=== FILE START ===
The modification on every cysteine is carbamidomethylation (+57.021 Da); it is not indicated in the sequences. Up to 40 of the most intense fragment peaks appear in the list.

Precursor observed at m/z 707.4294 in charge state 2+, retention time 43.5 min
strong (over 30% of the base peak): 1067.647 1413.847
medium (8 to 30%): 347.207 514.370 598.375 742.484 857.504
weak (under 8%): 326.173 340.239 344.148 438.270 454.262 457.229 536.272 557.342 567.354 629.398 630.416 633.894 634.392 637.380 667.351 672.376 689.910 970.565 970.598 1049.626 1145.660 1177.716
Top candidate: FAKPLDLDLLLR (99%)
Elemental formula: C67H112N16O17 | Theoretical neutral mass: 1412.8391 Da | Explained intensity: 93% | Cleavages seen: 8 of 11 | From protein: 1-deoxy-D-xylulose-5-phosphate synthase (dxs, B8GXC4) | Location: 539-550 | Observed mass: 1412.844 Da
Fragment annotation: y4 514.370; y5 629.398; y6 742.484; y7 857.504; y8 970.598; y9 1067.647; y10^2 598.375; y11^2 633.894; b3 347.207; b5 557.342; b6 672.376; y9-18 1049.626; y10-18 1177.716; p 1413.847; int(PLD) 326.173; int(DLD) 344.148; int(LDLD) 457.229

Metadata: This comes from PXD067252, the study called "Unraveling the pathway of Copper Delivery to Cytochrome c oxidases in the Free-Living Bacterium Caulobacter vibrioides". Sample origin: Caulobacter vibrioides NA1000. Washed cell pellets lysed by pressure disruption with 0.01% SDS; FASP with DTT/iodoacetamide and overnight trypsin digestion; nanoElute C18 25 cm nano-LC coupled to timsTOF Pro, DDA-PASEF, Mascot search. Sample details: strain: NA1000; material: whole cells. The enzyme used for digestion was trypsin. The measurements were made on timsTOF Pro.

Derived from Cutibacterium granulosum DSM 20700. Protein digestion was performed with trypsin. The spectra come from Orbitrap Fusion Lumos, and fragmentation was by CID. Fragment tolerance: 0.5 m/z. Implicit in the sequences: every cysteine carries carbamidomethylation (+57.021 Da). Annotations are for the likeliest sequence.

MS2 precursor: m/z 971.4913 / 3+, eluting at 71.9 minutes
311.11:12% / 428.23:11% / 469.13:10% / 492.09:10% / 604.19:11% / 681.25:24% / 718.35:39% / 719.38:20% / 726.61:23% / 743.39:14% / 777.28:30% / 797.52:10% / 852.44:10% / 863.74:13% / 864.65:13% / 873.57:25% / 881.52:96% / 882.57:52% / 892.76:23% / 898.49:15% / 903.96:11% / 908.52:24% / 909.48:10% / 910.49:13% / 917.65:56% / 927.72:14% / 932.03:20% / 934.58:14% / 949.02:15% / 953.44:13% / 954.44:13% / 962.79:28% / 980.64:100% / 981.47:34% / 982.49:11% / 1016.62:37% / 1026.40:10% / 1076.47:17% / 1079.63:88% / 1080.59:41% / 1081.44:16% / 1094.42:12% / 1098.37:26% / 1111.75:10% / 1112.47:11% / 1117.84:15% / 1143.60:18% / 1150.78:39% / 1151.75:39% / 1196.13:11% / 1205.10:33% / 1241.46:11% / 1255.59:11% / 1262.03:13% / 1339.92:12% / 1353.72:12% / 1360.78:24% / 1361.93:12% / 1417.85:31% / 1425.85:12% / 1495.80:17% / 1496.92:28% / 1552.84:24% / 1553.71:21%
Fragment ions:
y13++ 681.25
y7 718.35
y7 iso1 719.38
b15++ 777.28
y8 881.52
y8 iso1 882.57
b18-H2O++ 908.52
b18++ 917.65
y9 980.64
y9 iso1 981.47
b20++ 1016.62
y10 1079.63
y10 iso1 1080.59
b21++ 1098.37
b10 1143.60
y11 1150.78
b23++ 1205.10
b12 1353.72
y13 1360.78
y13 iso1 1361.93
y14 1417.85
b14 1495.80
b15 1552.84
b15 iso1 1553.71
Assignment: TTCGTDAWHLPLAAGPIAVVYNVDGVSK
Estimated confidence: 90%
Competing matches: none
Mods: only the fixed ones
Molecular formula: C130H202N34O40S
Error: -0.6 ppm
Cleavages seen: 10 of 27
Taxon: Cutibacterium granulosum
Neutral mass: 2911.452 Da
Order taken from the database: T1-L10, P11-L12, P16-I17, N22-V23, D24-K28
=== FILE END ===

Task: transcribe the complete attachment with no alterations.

The modification on every cysteine is carbamidomethylation (+57.021 Da); it is not indicated in the sequences. Up to 40 of the most intense fragment peaks appear in the list.

Precursor observed at m/z 707.4294 in charge state 2+, retention time 43.5 min
strong (over 30% of the base peak): 1067.647 1413.847
medium (8 to 30%): 347.207 514.370 598.375 742.484 857.504
weak (under 8%): 326.173 340.239 344.148 438.270 454.262 457.229 536.272 557.342 567.354 629.398 630.416 633.894 634.392 637.380 667.351 672.376 689.910 970.565 970.598 1049.626 1145.660 1177.716
Top candidate: FAKPLDLDLLLR (99%)
Elemental formula: C67H112N16O17 | Theoretical neutral mass: 1412.8391 Da | Explained intensity: 93% | Cleavages seen: 8 of 11 | From protein: 1-deoxy-D-xylulose-5-phosphate synthase (dxs, B8GXC4) | Location: 539-550 | Observed mass: 1412.844 Da
Fragment annotation: y4 514.370; y5 629.398; y6 742.484; y7 857.504; y8 970.598; y9 1067.647; y10^2 598.375; y11^2 633.894; b3 347.207; b5 557.342; b6 672.376; y9-18 1049.626; y10-18 1177.716; p 1413.847; int(PLD) 326.173; int(DLD) 344.148; int(LDLD) 457.229

Metadata: This comes from PXD067252, the study called "Unraveling the pathway of Copper Delivery to Cytochrome c oxidases in the Free-Living Bacterium Caulobacter vibrioides". Sample origin: Caulobacter vibrioides NA1000. Washed cell pellets lysed by pressure disruption with 0.01% SDS; FASP with DTT/iodoacetamide and overnight trypsin digestion; nanoElute C18 25 cm nano-LC coupled to timsTOF Pro, DDA-PASEF, Mascot search. Sample details: strain: NA1000; material: whole cells. The enzyme used for digestion was trypsin. The measurements were made on timsTOF Pro.

Derived from Cutibacterium granulosum DSM 20700. Protein digestion was performed with trypsin. The spectra come from Orbitrap Fusion Lumos, and fragmentation was by CID. Fragment tolerance: 0.5 m/z. Implicit in the sequences: every cysteine carries carbamidomethylation (+57.021 Da). Annotations are for the likeliest sequence.

MS2 precursor: m/z 971.4913 / 3+, eluting at 71.9 minutes
311.11:12% / 428.23:11% / 469.13:10% / 492.09:10% / 604.19:11% / 681.25:24% / 718.35:39% / 719.38:20% / 726.61:23% / 743.39:14% / 777.28:30% / 797.52:10% / 852.44:10% / 863.74:13% / 864.65:13% / 873.57:25% / 881.52:96% / 882.57:52% / 892.76:23% / 898.49:15% / 903.96:11% / 908.52:24% / 909.48:10% / 910.49:13% / 917.65:56% / 927.72:14% / 932.03:20% / 934.58:14% / 949.02:15% / 953.44:13% / 954.44:13% / 962.79:28% / 980.64:100% / 981.47:34% / 982.49:11% / 1016.62:37% / 1026.40:10% / 1076.47:17% / 1079.63:88% / 1080.59:41% / 1081.44:16% / 1094.42:12% / 1098.37:26% / 1111.75:10% / 1112.47:11% / 1117.84:15% / 1143.60:18% / 1150.78:39% / 1151.75:39% / 1196.13:11% / 1205.10:33% / 1241.46:11% / 1255.59:11% / 1262.03:13% / 1339.92:12% / 1353.72:12% / 1360.78:24% / 1361.93:12% / 1417.85:31% / 1425.85:12% / 1495.80:17% / 1496.92:28% / 1552.84:24% / 1553.71:21%
Fragment ions:
y13++ 681.25
y7 718.35
y7 iso1 719.38
b15++ 777.28
y8 881.52
y8 iso1 882.57
b18-H2O++ 908.52
b18++ 917.65
y9 980.64
y9 iso1 981.47
b20++ 1016.62
y10 1079.63
y10 iso1 1080.59
b21++ 1098.37
b10 1143.60
y11 1150.78
b23++ 1205.10
b12 1353.72
y13 1360.78
y13 iso1 1361.93
y14 1417.85
b14 1495.80
b15 1552.84
b15 iso1 1553.71
Assignment: TTCGTDAWHLPLAAGPIAVVYNVDGVSK
Estimated confidence: 90%
Competing matches: none
Mods: only the fixed ones
Molecular formula: C130H202N34O40S
Error: -0.6 ppm
Cleavages seen: 10 of 27
Taxon: Cutibacterium granulosum
Neutral mass: 2911.452 Da
Order taken from the database: T1-L10, P11-L12, P16-I17, N22-V23, D24-K28